The impact of ObamaCare on doctors and patients, companies inside and outside the health sector, and American workers and taxpayers
Earlier this week, Wisconsin governor and 2016 GOP presidential hopeful Scott Walker released his version of an Obamacare “repeal and replace” plan.
There’s also versions out there from Senator Marco Rubio (R-Florida) and Governor Bobby Jindal (R-La.) There are yet others on Capitol Hill: the Republican Study Committee plan, the plan advanced by House Budget Committee Chairman Tom Price (R-Ga.), and the so-called “Burr-Hatch-Upton” plan. Republicans are often accused of having no alternative to Obamacare, but they actually have many.
An unprecedented House lawsuit against President Obama that was once derided as a certain loser looks stronger now and may soon deliver an early legal round to Republican lawmakers complaining of executive branch overreach.
A federal judge is expected to decide shortly whether to dismiss the suit, but thanks to an amended complaint and a recent Supreme Court ruling, the Republican-backed case has a much better chance of proceeding, attorneys agree.
Two leading Republican presidential candidates, Scott Walker and Marco Rubio, recently released concept papers that promise to provide “all Americans” with government-subsidized access to health insurance. This is a monumental development for both the campaign and for the conservative movement, one that breathes Ronald Reagan’s soul into the Republican nomination fight.
Obamacare health insurance plans limit consumers’ access to physicians and specialists, according to a new report.
Avalere Health, a strategic advisory firm, says average provider networks for plans offered on the health insurance exchanges created by Obamacare have about 34 percent fewer providers than the average commercial plan offered outside the exchange. The new data quantify anecdotal reports saying exchange networks include fewer providers than traditional commercial plans.
Gallup has just released a state-by-state report, concluding Medicaid expansion and establishing a state exchange almost doubled the reduction in uninsured. Of the two, I cannot imagine setting up a state exchange is a big factor, because beneficiaries get the same tax credits in state or federal Obamacare exchanges. Obamacare mostly increased Medicaid dependency.
– See more at: http://healthblog.ncpa.org/gallup-confirms-obamacare-increased-welfare-dependency/#sthash.nipMznZq.dpuf
It’s no secret that health care and insurance are complex. But just how complicated are they to navigate?
Take scheduling a doctor visit to have a rash checked out. Finding out what it will cost requires answering a series of questions: Is the doctor in your insurer’s network? Is the facility? What’s your copay for the visit? If you have a yearly deductible, how much of it have you already fulfilled? If the rash requires a procedure to treat it, will that require seeing a different doctor? If so, is that doctor in your insurer’s network?
It’s now clear that the actual impact of ObamaCare’s individual mandate tax penalty will be far worse than the benign intent that the Obama administration claimed.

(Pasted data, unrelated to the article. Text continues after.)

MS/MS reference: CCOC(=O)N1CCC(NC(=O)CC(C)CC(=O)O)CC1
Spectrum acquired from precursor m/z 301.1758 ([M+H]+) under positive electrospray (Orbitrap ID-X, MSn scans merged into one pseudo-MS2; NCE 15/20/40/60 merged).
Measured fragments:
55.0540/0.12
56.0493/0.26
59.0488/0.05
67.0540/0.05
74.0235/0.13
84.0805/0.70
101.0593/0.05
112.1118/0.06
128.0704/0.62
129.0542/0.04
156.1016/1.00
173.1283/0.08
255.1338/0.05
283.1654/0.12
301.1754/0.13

“What we’re talking about is a penalty for the few people who will refuse to buy health insurance — even though they can afford it — and who expect the rest of us to pick up the tab for their care,” a September 2009 White House defense of the individual mandate states.
The reality, though, is a bit more complicated. Obamacare hasn’t led to a shift from full-time employment to part-time. But the evidence suggests it has led some employers to limit the hours of workers who were already part-time, effectively giving a pay cut to some of the most vulnerable Americans.
Have employers cut work hours to avoid ObamaCare penalties? There’s no clearer test than the one put forth by the White House Council of Economic Advisers.
The Affordable Care Act employer mandate applies to workers who clock at least 30 hours per week. So if companies were seeking to minimize liability, we’d likely see a drop in the number of workers with hours just above that threshold relative to the number with hours just below it.
Decades later, my dad and I can laugh about this story, but only because he was able to step up and pay for the repair, and I did indeed make good on payday.
But they’re not laughing about this on Capitol Hill. At least five states took federal money to build Obamacare state exchanges, then had to close or abandon the exchanges when they failed to work. And now, as some of the contractors responsible for those failures are being forced to make good, the states want some of that money.
Oregon is right now paying $650 per hour to a law firm with connections to former Gov. John Kitzhaber, who resigned in disgrace partially over the state’s health exchange debacle, to pursue a lawsuit against Oracle its own attorneys say it has little chance of winning. Why? Because Oregon thinks it can get some of those dollars should they start to flow.
Maryland failed so badly at its attempt to establish an exchange that Democrat Anthony Brown, who presided over the project as lieutenant governor under now-presidential candidate Martin O’Malley, lost his bid to become governor in a state that is 2:1 Democrat. But now, Maryland has reached an out-of-court settlement with its contractor that will net $125 million, of which the state is set to receive some proceeds.